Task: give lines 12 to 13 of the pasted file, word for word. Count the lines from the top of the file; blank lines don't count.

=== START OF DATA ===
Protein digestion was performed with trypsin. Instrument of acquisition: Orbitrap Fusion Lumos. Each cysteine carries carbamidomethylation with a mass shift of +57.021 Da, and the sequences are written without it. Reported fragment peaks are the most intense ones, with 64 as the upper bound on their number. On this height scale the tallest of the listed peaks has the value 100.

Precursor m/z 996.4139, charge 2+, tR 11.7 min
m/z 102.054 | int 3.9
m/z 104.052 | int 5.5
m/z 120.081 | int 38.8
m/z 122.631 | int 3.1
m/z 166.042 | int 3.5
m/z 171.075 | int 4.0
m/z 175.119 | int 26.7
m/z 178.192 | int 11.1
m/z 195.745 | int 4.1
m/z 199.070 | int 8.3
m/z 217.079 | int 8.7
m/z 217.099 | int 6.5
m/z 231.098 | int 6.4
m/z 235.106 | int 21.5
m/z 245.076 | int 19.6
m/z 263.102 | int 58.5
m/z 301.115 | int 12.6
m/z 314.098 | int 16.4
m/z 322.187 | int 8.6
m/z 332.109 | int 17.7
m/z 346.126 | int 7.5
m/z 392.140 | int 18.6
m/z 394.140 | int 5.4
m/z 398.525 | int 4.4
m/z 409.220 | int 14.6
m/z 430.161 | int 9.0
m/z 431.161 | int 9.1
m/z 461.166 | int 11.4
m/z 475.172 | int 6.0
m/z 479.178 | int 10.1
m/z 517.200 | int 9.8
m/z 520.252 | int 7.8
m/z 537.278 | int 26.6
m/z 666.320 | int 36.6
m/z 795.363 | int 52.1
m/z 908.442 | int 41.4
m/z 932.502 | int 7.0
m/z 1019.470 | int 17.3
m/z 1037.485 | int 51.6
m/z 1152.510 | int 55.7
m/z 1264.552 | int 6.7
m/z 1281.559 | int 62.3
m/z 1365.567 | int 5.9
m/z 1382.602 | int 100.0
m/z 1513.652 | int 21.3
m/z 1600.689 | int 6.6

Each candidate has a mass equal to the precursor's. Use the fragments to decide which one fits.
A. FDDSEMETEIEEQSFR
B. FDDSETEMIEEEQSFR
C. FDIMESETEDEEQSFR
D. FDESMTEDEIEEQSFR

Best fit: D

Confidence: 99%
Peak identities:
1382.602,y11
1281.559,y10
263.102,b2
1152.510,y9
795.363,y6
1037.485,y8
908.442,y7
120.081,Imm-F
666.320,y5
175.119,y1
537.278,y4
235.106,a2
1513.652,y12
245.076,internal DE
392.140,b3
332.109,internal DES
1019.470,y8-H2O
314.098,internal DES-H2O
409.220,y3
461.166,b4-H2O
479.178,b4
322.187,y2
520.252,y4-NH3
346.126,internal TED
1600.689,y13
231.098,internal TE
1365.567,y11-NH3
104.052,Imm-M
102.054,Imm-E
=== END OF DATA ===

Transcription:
m/z 199.070 | int 8.3
m/z 217.079 | int 8.7